We spoke with Bryan Amaral, founder and CEO of Clientricity, LLC, a boutique retail consultancy based in Atlanta and New York, to capture his insights on emerging technology trends in retail for both brick-and-mortar stores and ecommerce.
Lately, headlines about the retail sector conjure apocalyptic images populated by empty storefronts and deserted shopping malls.
But reports of retail’s death are greatly exaggerated, to paraphrase Mark Twain. What’s happening isn’t devastation—it’s transformation, driven by technology and more efficient business models. Ecommerce and in-store sales and interactions are becoming more seamless and more convenient for consumers.
“What’s really happening in stores is facilitating a new range of buying behaviors: buy online, pick up in-store; reserve online, pick up in-store; buy online, return to store. All these types of workflows require a store, a physical place where people can go and try or buy a product,” says Amaral. He has been at the forefront of retail technology for decades, working with retailers like Saks Fifth Avenue, Neiman Marcus, Harrods, Brooks Brothers, and many others.
Technology, especially smart technologies like artificial intelligence (AI), the internet of things (IoT), predictive analytics, mobile, and others are figuratively removing the store walls. As technology infrastructure becomes more robust, retailers that can create agile operations and engaging in-store experiences, each enhanced by technology, can triumph over the wave of store closings.
Here are five ways technology can make the in-store experience better for everyone.
Customers have preferences and patterns. When AI is trained to understand that data and make good predictions, retailers can achieve a new level of service, says Amaral.
Let’s say you’re a clothing retailer. An AI-powered app that maps new lines to certain lifestyles or career demands may merge those categories with information captured about a customer’s preferences or buying behavior. So, when Ashley arrives and you know she’s an avid hiker and works in an office, you can make disparate recommendations about new arrivals that suit both her personal and professional lives. Add her measurements or a scan of her body, and fit recommendations can become more accurate.
In a department store, the technology can pre-filter a very broad range of options—think “Tinder for furniture,” Amaral jokes. Simply swipe right to share your preferences and up pops recommendations on similar styles, colors, and sizes that meet your taste.
Most of us have been greeted at a retail store only to have the employee go missing when we need her. IoT sensors combined with digital devices can “bubble up” real opportunities for engagement between retail workers and customers, says Amaral. IoT-powered systems will monitor where customers are in-store, alerting employees when customers seem to need help, adds Amaral. These systems can also track traffic patterns, which may lead to product assortment and placement improvements and help with loss prevention. Sensing and alerting IoT technologies finally removes the blind spot in the shopping process and allows retailers to know when and how to better engage their customers.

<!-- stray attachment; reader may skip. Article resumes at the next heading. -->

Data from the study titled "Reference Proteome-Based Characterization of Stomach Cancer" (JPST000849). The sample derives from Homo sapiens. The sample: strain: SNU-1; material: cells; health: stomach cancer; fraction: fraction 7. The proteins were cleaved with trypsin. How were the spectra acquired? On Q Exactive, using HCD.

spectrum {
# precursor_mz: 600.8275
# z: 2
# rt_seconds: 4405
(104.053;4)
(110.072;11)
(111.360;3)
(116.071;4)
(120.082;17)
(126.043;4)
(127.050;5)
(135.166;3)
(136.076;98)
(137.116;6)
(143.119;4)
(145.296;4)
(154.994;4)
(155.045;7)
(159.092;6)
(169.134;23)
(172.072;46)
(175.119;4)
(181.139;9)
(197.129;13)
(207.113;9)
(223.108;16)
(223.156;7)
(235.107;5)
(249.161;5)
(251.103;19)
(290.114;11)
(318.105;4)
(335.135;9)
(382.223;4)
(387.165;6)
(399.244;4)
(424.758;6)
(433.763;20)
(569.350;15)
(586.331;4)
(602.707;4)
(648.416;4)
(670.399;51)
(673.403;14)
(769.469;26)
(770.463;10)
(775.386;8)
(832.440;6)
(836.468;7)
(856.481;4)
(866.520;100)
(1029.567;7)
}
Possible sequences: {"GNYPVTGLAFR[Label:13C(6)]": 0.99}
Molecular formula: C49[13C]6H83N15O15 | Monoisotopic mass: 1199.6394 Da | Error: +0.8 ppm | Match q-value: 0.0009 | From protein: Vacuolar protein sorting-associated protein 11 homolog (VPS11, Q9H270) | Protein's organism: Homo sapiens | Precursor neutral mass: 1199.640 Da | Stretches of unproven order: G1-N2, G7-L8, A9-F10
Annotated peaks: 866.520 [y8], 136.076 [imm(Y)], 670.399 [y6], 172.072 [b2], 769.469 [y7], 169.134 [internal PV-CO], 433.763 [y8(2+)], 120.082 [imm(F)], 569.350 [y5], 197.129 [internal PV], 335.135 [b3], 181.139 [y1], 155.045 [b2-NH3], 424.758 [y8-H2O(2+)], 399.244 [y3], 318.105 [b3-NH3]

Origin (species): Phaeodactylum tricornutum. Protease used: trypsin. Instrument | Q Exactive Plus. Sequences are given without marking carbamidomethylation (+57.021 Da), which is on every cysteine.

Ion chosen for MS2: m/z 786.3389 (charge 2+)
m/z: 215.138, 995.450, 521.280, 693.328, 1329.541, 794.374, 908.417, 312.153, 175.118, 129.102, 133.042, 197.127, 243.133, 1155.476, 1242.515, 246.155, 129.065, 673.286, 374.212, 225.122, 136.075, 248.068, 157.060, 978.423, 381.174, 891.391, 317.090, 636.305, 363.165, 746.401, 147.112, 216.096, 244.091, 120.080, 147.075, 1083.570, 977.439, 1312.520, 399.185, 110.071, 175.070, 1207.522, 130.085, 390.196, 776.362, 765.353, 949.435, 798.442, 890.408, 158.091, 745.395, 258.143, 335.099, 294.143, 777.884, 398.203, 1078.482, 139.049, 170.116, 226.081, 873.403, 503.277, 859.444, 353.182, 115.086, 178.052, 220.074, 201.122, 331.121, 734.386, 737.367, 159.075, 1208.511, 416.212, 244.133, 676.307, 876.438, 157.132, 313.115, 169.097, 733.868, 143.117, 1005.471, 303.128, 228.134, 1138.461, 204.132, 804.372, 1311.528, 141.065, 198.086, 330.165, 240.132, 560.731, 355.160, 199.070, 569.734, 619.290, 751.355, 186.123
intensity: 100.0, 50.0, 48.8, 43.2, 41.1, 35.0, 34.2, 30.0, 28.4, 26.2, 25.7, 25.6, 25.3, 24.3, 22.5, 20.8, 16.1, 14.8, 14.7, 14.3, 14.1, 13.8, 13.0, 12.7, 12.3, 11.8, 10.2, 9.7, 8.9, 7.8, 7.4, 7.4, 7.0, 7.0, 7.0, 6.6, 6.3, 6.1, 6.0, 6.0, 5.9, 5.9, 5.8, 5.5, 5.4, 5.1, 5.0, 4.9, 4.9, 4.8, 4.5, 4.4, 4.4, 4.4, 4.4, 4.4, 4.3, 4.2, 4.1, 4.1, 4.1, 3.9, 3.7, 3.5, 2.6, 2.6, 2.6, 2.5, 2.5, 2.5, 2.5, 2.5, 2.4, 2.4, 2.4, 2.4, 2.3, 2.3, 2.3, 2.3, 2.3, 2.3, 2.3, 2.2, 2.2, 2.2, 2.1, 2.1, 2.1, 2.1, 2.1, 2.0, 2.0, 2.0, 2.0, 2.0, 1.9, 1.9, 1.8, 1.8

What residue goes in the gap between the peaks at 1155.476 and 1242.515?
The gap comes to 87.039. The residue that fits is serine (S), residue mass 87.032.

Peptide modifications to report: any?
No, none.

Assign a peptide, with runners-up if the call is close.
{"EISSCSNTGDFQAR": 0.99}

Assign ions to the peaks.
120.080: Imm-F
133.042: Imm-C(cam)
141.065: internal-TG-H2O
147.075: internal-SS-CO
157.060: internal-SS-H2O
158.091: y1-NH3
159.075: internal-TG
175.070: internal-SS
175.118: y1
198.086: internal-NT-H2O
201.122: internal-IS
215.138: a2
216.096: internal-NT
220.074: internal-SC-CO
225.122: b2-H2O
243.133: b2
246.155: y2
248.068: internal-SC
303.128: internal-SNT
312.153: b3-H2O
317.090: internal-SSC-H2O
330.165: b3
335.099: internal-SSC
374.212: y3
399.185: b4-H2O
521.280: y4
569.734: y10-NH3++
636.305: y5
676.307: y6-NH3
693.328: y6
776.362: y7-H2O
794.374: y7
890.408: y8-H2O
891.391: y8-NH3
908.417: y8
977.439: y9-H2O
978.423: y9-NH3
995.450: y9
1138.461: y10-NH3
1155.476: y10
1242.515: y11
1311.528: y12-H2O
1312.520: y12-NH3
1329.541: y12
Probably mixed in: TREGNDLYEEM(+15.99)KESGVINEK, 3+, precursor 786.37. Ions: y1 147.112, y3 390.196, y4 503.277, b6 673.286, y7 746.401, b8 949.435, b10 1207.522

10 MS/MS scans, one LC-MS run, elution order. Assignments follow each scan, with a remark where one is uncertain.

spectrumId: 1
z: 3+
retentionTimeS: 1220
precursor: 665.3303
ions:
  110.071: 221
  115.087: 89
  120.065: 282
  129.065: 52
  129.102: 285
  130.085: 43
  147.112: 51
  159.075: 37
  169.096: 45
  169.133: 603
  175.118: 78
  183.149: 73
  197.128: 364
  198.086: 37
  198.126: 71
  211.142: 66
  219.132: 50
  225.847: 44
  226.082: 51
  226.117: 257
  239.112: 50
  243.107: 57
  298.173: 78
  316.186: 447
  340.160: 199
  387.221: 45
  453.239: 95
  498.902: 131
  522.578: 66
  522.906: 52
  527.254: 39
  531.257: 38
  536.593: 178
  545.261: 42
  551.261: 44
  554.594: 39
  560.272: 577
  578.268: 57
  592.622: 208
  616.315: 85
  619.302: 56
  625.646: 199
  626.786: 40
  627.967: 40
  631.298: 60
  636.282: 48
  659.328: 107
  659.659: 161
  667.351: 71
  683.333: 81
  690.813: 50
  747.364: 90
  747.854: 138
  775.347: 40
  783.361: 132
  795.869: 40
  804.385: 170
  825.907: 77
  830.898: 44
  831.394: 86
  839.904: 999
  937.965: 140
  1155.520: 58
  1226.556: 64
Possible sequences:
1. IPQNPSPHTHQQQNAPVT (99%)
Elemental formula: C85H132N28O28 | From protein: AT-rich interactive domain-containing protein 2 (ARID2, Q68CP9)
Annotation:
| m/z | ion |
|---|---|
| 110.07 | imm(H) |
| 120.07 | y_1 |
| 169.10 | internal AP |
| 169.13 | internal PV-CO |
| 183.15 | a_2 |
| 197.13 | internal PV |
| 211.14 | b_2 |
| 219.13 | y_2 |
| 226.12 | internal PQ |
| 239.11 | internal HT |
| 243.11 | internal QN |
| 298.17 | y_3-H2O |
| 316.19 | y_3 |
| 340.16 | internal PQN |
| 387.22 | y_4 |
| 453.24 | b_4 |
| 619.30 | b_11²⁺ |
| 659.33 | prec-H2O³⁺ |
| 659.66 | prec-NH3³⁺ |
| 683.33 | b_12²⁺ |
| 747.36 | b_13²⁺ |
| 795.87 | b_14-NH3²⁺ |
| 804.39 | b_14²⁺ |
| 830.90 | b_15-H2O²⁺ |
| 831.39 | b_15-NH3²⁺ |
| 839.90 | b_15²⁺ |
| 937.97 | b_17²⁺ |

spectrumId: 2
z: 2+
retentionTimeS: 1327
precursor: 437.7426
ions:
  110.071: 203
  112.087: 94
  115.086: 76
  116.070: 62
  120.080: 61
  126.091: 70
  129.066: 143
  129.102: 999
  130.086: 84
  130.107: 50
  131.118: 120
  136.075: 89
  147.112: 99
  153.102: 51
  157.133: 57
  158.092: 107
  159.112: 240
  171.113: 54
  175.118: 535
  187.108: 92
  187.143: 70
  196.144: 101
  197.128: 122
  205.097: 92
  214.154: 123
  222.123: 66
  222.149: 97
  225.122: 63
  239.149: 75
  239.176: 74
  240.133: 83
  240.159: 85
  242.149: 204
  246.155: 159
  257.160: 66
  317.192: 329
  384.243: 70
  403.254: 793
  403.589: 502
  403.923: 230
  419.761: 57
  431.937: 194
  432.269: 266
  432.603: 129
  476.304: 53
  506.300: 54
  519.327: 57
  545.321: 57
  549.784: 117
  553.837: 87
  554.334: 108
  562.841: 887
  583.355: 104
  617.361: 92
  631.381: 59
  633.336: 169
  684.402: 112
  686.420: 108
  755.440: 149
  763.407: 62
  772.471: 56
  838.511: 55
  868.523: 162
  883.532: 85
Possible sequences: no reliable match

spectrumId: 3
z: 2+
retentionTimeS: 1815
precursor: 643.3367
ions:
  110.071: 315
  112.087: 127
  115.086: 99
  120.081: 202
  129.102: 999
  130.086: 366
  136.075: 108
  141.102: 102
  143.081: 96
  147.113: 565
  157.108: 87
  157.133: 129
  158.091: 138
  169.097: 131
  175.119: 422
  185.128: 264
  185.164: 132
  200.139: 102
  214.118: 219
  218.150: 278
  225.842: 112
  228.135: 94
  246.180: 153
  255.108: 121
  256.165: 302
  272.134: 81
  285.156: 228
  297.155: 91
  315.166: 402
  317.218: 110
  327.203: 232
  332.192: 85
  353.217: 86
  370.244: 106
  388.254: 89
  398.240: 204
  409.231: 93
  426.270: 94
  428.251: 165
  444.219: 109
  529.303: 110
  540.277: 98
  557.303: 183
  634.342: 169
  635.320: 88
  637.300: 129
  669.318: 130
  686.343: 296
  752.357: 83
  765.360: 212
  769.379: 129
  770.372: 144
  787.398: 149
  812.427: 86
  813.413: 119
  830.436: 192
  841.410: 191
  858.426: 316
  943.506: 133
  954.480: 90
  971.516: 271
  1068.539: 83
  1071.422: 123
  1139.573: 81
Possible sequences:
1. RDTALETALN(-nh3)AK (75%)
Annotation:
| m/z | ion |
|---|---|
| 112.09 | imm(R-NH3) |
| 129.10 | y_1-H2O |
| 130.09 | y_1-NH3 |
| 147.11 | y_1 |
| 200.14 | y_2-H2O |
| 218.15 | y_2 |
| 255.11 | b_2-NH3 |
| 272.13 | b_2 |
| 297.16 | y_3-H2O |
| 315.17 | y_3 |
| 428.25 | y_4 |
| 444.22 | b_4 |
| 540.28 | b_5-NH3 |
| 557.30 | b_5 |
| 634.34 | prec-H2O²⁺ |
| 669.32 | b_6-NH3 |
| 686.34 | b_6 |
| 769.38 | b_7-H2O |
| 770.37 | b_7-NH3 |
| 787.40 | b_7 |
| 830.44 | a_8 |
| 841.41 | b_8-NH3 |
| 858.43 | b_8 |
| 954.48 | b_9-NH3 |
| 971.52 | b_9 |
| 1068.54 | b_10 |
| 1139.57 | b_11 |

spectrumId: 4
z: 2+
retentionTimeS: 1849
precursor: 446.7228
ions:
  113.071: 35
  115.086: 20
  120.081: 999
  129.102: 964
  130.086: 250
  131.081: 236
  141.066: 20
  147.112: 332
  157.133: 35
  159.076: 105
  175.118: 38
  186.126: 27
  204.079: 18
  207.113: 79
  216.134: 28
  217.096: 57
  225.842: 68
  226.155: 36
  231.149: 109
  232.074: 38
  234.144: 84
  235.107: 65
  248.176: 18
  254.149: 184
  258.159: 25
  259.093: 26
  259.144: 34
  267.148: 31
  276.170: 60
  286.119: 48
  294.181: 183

Amaral sees a day in the not-too-distant future where store owners and managers will be able to get “all of the feeds of all the data elements that they have, have an AI platform that can sift through all of that, and then help them understand where they should be putting their focus and making transformational changes inside their business,” he says.
While its power is just being explored and new applications tested, blockchain technology holds promise for everything from supply chain sourcing to inventory control to payments. This distributed ledger allows companies to monitor their products at every step along the supply chain, ensuring greater authenticity, ethical sourcing, and product safety. When inventory levels get low, the technology can trigger re-orders, helping retailers ensure they never lose a sale because products are out of stock.
As 5G is rolled out over the coming months and years, providing new enhancements to connectivity, other technologies like AI and mobile will become more powerful. Already, customers are using their devices to check prices, gather information, and shop. Location-based promotions and incentives are delivered directly to devices in an effort to get customers into the store.
Retailers can further capitalize on these new paradigms. For example, they can develop chatbots that provide information and answer questions digitally, while incentivizing in-store purchases. If a product is out of stock, inventory control and automated ordering can tell customers exactly when their purchase will arrive in-store or be sent to their homes. Devices will be the portal through which in-store and ecommerce transactions are merged rather than existing as adversaries.
Overall, the data, insights, and interactions these technologies will deliver and facilitate can change retail and help stores deliver engaging customer experiences. By making better recommendations and truly understanding what customers want, retailers can win loyalty and develop new, cross-platform methods of helping their businesses grow.
Oracle Can Provide the Power Behind Retailers’ Resilience
To take full advantage of the power of these advanced technological capabilities, retailers will need an IT infrastructure with the power to collect, sort through, and process enormous quantities of data securely. Converged infrastructure engineered to optimize performance and deliver real-time analytics with predictive capabilities will be key. Oracle Exadata on-premises and Oracle Cloud solutions, engineered identically to support any hybrid environment, can help retailers simplify, manage, and scale their architecture to ensure that reports of their brand’s potential passing are greatly exaggerated.